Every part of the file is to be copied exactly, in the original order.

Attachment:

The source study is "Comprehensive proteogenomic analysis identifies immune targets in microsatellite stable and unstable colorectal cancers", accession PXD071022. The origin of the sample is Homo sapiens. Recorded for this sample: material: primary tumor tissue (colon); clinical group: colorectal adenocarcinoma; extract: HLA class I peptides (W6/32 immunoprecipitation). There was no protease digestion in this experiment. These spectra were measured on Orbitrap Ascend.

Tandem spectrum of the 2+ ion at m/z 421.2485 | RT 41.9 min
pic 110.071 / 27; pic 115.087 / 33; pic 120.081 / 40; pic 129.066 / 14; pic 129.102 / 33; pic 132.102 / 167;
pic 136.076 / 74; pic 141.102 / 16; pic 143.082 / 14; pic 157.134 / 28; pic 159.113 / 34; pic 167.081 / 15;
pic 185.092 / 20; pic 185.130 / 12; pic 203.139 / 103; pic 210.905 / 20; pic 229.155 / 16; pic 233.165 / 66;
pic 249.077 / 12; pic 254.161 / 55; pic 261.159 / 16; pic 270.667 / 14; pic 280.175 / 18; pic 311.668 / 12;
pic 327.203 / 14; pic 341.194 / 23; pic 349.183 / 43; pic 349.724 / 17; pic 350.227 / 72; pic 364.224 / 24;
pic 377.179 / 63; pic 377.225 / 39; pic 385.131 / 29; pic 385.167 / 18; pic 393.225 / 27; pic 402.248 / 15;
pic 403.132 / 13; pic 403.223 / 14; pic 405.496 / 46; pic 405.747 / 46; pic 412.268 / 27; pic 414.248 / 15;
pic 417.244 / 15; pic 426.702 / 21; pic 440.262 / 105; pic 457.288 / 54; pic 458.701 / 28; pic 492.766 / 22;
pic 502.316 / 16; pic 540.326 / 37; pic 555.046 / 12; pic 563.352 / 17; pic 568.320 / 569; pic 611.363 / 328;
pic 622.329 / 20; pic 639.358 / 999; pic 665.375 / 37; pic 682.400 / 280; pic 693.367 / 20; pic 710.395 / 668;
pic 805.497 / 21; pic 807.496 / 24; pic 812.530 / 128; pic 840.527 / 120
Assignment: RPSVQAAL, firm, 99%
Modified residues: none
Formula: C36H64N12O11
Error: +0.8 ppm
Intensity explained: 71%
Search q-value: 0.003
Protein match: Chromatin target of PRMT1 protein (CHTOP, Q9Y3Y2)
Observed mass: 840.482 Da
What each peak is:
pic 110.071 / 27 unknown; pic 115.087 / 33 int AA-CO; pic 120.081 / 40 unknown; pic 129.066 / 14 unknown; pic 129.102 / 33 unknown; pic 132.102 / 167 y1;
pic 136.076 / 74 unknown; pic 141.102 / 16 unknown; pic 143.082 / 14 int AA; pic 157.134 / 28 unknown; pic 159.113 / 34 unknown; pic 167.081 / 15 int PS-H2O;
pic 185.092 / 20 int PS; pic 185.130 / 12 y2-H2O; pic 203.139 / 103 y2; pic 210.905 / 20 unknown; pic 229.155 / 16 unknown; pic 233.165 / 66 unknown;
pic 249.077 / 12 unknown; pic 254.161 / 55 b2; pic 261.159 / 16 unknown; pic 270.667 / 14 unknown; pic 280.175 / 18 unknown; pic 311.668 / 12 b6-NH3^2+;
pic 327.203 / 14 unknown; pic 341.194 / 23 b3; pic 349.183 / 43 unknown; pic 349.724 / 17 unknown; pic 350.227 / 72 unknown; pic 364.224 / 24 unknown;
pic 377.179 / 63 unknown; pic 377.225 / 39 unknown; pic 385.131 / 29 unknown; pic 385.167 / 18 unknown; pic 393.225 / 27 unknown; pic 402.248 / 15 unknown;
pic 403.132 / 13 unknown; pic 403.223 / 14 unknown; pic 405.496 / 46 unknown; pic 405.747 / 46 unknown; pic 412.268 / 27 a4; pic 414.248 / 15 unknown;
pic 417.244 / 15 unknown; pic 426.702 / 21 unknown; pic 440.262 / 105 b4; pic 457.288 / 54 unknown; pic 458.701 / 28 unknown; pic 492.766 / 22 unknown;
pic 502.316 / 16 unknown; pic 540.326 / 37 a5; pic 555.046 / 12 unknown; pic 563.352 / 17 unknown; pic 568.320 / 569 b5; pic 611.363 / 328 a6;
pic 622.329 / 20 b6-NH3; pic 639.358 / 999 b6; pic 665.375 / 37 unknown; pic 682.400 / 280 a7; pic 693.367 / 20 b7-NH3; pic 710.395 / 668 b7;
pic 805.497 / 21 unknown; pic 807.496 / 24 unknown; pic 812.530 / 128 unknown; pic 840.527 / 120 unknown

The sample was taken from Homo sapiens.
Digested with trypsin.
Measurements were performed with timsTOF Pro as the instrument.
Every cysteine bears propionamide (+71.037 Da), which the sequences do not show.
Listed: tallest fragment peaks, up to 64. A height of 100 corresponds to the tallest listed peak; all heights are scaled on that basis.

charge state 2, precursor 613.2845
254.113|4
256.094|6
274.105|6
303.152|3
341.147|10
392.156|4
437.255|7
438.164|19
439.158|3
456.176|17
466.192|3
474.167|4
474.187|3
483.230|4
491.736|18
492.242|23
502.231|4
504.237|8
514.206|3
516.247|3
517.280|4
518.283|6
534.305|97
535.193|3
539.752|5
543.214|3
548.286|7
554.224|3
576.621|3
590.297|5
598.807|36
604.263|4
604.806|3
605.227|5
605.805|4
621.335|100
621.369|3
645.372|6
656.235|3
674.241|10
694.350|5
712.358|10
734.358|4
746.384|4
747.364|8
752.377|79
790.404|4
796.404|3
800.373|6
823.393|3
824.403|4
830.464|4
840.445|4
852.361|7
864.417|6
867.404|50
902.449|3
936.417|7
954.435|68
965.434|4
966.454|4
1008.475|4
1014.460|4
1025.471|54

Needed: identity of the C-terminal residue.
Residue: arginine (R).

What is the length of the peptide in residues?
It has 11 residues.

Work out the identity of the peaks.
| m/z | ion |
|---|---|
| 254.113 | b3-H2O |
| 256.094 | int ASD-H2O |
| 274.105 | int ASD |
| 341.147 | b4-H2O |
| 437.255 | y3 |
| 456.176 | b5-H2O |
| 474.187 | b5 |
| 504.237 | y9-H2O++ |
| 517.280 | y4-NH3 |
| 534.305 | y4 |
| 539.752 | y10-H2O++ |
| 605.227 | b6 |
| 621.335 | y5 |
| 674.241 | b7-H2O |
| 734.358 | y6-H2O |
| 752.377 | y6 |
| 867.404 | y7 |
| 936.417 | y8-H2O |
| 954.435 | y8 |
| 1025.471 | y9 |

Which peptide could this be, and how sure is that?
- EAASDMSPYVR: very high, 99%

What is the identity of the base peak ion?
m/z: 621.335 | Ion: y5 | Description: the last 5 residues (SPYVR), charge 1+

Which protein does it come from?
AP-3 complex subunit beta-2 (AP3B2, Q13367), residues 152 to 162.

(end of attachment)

The source study is "Comprehensive proteogenomic analysis identifies immune targets in microsatellite stable and unstable colorectal cancers", accession PXD071022. The origin of the sample is Homo sapiens. Recorded for this sample: material: primary tumor tissue (colon); clinical group: colorectal adenocarcinoma; extract: HLA class I peptides (W6/32 immunoprecipitation). There was no protease digestion in this experiment. These spectra were measured on Orbitrap Ascend.

Tandem spectrum of the 2+ ion at m/z 421.2485 | RT 41.9 min
pic 110.071 / 27; pic 115.087 / 33; pic 120.081 / 40; pic 129.066 / 14; pic 129.102 / 33; pic 132.102 / 167;
pic 136.076 / 74; pic 141.102 / 16; pic 143.082 / 14; pic 157.134 / 28; pic 159.113 / 34; pic 167.081 / 15;
pic 185.092 / 20; pic 185.130 / 12; pic 203.139 / 103; pic 210.905 / 20; pic 229.155 / 16; pic 233.165 / 66;
pic 249.077 / 12; pic 254.161 / 55; pic 261.159 / 16; pic 270.667 / 14; pic 280.175 / 18; pic 311.668 / 12;
pic 327.203 / 14; pic 341.194 / 23; pic 349.183 / 43; pic 349.724 / 17; pic 350.227 / 72; pic 364.224 / 24;
pic 377.179 / 63; pic 377.225 / 39; pic 385.131 / 29; pic 385.167 / 18; pic 393.225 / 27; pic 402.248 / 15;
pic 403.132 / 13; pic 403.223 / 14; pic 405.496 / 46; pic 405.747 / 46; pic 412.268 / 27; pic 414.248 / 15;
pic 417.244 / 15; pic 426.702 / 21; pic 440.262 / 105; pic 457.288 / 54; pic 458.701 / 28; pic 492.766 / 22;
pic 502.316 / 16; pic 540.326 / 37; pic 555.046 / 12; pic 563.352 / 17; pic 568.320 / 569; pic 611.363 / 328;
pic 622.329 / 20; pic 639.358 / 999; pic 665.375 / 37; pic 682.400 / 280; pic 693.367 / 20; pic 710.395 / 668;
pic 805.497 / 21; pic 807.496 / 24; pic 812.530 / 128; pic 840.527 / 120
Assignment: RPSVQAAL, firm, 99%
Modified residues: none
Formula: C36H64N12O11
Error: +0.8 ppm
Intensity explained: 71%
Search q-value: 0.003
Protein match: Chromatin target of PRMT1 protein (CHTOP, Q9Y3Y2)
Observed mass: 840.482 Da
What each peak is:
pic 110.071 / 27 unknown; pic 115.087 / 33 int AA-CO; pic 120.081 / 40 unknown; pic 129.066 / 14 unknown; pic 129.102 / 33 unknown; pic 132.102 / 167 y1;
pic 136.076 / 74 unknown; pic 141.102 / 16 unknown; pic 143.082 / 14 int AA; pic 157.134 / 28 unknown; pic 159.113 / 34 unknown; pic 167.081 / 15 int PS-H2O;
pic 185.092 / 20 int PS; pic 185.130 / 12 y2-H2O; pic 203.139 / 103 y2; pic 210.905 / 20 unknown; pic 229.155 / 16 unknown; pic 233.165 / 66 unknown;
pic 249.077 / 12 unknown; pic 254.161 / 55 b2; pic 261.159 / 16 unknown; pic 270.667 / 14 unknown; pic 280.175 / 18 unknown; pic 311.668 / 12 b6-NH3^2+;
pic 327.203 / 14 unknown; pic 341.194 / 23 b3; pic 349.183 / 43 unknown; pic 349.724 / 17 unknown; pic 350.227 / 72 unknown; pic 364.224 / 24 unknown;
pic 377.179 / 63 unknown; pic 377.225 / 39 unknown; pic 385.131 / 29 unknown; pic 385.167 / 18 unknown; pic 393.225 / 27 unknown; pic 402.248 / 15 unknown;
pic 403.132 / 13 unknown; pic 403.223 / 14 unknown; pic 405.496 / 46 unknown; pic 405.747 / 46 unknown; pic 412.268 / 27 a4; pic 414.248 / 15 unknown;
pic 417.244 / 15 unknown; pic 426.702 / 21 unknown; pic 440.262 / 105 b4; pic 457.288 / 54 unknown; pic 458.701 / 28 unknown; pic 492.766 / 22 unknown;
pic 502.316 / 16 unknown; pic 540.326 / 37 a5; pic 555.046 / 12 unknown; pic 563.352 / 17 unknown; pic 568.320 / 569 b5; pic 611.363 / 328 a6;
pic 622.329 / 20 b6-NH3; pic 639.358 / 999 b6; pic 665.375 / 37 unknown; pic 682.400 / 280 a7; pic 693.367 / 20 b7-NH3; pic 710.395 / 668 b7;
pic 805.497 / 21 unknown; pic 807.496 / 24 unknown; pic 812.530 / 128 unknown; pic 840.527 / 120 unknown

The sample was taken from Homo sapiens.
Digested with trypsin.
Measurements were performed with timsTOF Pro as the instrument.
Every cysteine bears propionamide (+71.037 Da), which the sequences do not show.
Listed: tallest fragment peaks, up to 64. A height of 100 corresponds to the tallest listed peak; all heights are scaled on that basis.

charge state 2, precursor 613.2845
254.113|4
256.094|6
274.105|6
303.152|3
341.147|10
392.156|4
437.255|7
438.164|19
439.158|3
456.176|17
466.192|3
474.167|4
474.187|3
483.230|4
491.736|18
492.242|23
502.231|4
504.237|8
514.206|3
516.247|3
517.280|4
518.283|6
534.305|97
535.193|3
539.752|5
543.214|3
548.286|7
554.224|3
576.621|3
590.297|5
598.807|36
604.263|4
604.806|3
605.227|5
605.805|4
621.335|100
621.369|3
645.372|6
656.235|3
674.241|10
694.350|5
712.358|10
734.358|4
746.384|4
747.364|8
752.377|79
790.404|4
796.404|3
800.373|6
823.393|3
824.403|4
830.464|4
840.445|4
852.361|7
864.417|6
867.404|50
902.449|3
936.417|7
954.435|68
965.434|4
966.454|4
1008.475|4
1014.460|4
1025.471|54

Needed: identity of the C-terminal residue.
Residue: arginine (R).

What is the length of the peptide in residues?
It has 11 residues.

Work out the identity of the peaks.
| m/z | ion |
|---|---|
| 254.113 | b3-H2O |
| 256.094 | int ASD-H2O |
| 274.105 | int ASD |
| 341.147 | b4-H2O |
| 437.255 | y3 |
| 456.176 | b5-H2O |
| 474.187 | b5 |
| 504.237 | y9-H2O++ |
| 517.280 | y4-NH3 |
| 534.305 | y4 |
| 539.752 | y10-H2O++ |
| 605.227 | b6 |
| 621.335 | y5 |
| 674.241 | b7-H2O |
| 734.358 | y6-H2O |
| 752.377 | y6 |
| 867.404 | y7 |
| 936.417 | y8-H2O |
| 954.435 | y8 |
| 1025.471 | y9 |

Which peptide could this be, and how sure is that?
- EAASDMSPYVR: very high, 99%

What is the identity of the base peak ion?
m/z: 621.335 | Ion: y5 | Description: the last 5 residues (SPYVR), charge 1+

Which protein does it come from?
AP-3 complex subunit beta-2 (AP3B2, Q13367), residues 152 to 162.